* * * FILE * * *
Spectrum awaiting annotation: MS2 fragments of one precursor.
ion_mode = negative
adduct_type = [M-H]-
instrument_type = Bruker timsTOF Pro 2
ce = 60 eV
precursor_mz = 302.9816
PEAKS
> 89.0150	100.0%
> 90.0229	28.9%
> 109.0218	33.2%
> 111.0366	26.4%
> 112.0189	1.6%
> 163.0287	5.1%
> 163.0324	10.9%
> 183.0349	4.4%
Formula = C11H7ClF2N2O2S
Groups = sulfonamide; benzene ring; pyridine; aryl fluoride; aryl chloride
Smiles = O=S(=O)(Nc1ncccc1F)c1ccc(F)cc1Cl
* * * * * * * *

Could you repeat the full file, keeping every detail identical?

Spectrum awaiting annotation: MS2 fragments of one precursor.
ion_mode = negative
adduct_type = [M-H]-
instrument_type = Bruker timsTOF Pro 2
ce = 60 eV
precursor_mz = 302.9816
PEAKS
> 89.0150	100.0%
> 90.0229	28.9%
> 109.0218	33.2%
> 111.0366	26.4%
> 112.0189	1.6%
> 163.0287	5.1%
> 163.0324	10.9%
> 183.0349	4.4%
Formula = C11H7ClF2N2O2S
Groups = sulfonamide; benzene ring; pyridine; aryl fluoride; aryl chloride
Smiles = O=S(=O)(Nc1ncccc1F)c1ccc(F)cc1Cl